Background: There are few longitudinal data on body composition in healthy children. This has prompted a reliance on notional standards such as the 'reference child', to validate new methods of determining body composition and comparing cross-sectional height, weight and fatness data.
Objectives: These were twofold-to provide normative longitudinal data on changes in body composition in healthy pre-pubertal children, and to compare measures of growth and body composition with the appropriate age-specific reference child.
Design: A sample of healthy Scottish children aged 7-8y (n = 257) was recruited during 1991/1992. Data on height, weight, skinfold thickness and resistance from bioelectrical impedance analysis were collected twice, 12 months apart. Percentage body fat was estimated from both skinfolds and bioelectrical impedance.
Results: Fat and fat-free mass, but not body mass index, differed between boys and girls. All measurements increased significantly over the 12 month period except percentage body fat from skinfolds in boys. The reference child comparison revealed that our sample was taller, heavier and fatter and gained weight and fat mass at a greater rate than the Fomon standards.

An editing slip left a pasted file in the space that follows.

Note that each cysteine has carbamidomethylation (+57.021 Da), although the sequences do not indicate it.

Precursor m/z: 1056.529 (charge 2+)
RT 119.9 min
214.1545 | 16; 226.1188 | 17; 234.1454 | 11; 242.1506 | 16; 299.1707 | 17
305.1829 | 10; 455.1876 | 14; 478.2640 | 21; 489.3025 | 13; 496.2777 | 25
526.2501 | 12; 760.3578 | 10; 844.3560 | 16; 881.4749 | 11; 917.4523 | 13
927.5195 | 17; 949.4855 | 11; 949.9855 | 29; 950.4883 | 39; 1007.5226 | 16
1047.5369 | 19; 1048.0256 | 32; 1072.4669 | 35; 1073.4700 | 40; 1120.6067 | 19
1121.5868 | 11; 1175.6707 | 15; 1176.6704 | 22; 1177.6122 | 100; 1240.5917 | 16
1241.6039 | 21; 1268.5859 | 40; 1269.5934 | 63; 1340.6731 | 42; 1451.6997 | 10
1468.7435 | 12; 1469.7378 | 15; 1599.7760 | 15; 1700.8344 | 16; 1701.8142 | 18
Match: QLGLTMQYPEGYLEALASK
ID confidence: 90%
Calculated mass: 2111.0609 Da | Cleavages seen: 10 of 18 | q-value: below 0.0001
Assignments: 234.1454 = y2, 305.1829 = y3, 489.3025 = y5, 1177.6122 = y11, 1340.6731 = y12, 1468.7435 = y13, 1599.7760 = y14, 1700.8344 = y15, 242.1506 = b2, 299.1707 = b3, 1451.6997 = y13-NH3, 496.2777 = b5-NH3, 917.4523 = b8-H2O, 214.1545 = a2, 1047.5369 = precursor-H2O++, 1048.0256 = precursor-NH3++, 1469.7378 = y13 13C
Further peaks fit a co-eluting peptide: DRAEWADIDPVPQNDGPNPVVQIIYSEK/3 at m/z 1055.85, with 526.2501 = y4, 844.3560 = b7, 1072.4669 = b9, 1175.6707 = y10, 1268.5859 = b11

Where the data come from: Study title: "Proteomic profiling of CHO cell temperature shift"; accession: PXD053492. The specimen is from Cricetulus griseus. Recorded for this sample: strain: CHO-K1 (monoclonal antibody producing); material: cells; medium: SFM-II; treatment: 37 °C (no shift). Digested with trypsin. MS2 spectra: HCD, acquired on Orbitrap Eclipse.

Conclusions: Data from the children in this study suggest that the reference child has a body composition which is now out of date. This may have important implications for body composition methodology. New references for height and weight may be required, but an upgrading of the body fat reference may conflict with public health aims to reduce obesity.